It then had three further keepers in quick succession (two of them dealers) before being acquired by the vendor from marque specialist Runnymede Motor Company of Buckinghamshire in June 2011. Invoices on file show that the sills were replaced in 2008 (since when the car has only covered some 4,000 miles) and a new stainless steel exhaust system fitted. As part of their pre-sale preparation, Runnymede also treated the car to a bare metal repaint in early 2011, changing the colour from the original light blue metallic to the current Buckingham Green. The number plate was changed to 625 LNP at around the same time.
A large file of invoices chart regular maintenance throughout the life of the car with early servicing being carried out by the likes of Aston Works Service, Ian Mason, Lancaster and Aston Engineering of Derby. During the vendor’s ownership it has continued to be pampered with invoices on file amounting to over £30,000 in the past seven years.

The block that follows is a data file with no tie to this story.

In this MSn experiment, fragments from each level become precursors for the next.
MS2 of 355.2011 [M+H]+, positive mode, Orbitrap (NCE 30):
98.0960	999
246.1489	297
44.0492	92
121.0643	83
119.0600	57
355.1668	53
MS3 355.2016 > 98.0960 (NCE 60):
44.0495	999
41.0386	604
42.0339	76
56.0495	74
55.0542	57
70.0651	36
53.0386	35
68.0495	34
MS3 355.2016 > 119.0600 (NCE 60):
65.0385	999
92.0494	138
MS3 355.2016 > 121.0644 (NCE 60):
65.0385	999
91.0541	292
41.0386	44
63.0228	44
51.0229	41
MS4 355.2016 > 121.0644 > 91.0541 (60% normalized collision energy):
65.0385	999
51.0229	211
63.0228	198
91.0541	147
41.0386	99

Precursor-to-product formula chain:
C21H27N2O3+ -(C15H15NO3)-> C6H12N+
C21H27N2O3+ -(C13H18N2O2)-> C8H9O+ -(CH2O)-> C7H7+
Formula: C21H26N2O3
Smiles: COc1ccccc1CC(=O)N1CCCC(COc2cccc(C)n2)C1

This included a thorough inspection by Four Ashes of Stratford in 2012/13 to address any faults which resulted in a full brake, steering and suspension overhaul with many new parts including new Koni shock absorbers, an engine tune and service, waxoil treatment plus numerous other jobs at a cost of some £14,000. Another trip to Four Ashes in 2014 resulted in the cylinder heads being rebuilt with unleaded valve seats fitted, carburettors overhauled and a new fuel pump and aluminium fuel tank fitted at a cost of some £9,000.